AP/ AFP – He’s a biker or a clubber, a rocker or a raver, unafraid to wear a 1980s punk-era skirt or to layer trousers or shorts with fishnets.
John Richmond said the young man of today is ready for anything. Richmond dipped back into his archive to bring back the punk skirt that graced the 1984 cover of Britain’s The Face magazine, earning him a place in fashion history.
The updated cotton version comes in straightforward gray and khaki, worn with showy coordinated bombers with panels of snakeskin print or metallic detailing.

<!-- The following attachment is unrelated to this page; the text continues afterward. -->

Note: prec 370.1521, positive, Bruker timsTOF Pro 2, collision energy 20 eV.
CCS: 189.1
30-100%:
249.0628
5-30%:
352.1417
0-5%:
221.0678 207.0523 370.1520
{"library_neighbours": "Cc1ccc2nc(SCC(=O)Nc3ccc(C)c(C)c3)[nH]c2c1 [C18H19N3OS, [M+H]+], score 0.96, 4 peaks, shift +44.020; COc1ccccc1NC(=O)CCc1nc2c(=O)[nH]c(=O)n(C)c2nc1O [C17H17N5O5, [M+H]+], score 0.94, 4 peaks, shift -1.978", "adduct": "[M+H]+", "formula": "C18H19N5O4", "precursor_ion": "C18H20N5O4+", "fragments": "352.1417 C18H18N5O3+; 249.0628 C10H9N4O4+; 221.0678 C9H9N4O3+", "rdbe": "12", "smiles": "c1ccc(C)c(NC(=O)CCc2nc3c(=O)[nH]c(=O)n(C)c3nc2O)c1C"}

Snakes and snakeskin prints were the chief motifs of the co-ed collection – but no snakeskin itself. The collection featured architectural shoulders for her, accented by a cinched waist and flowing, pleated trousers for undulating movement.
There were slinkier looks for evening, including a sequined snake slithering suggestively over the shoulder. Richmond has an eye on sustainability in his broader collection, and says it is easier to find eco-polyester. The looks in stores – not on the runway – will include reused vintage.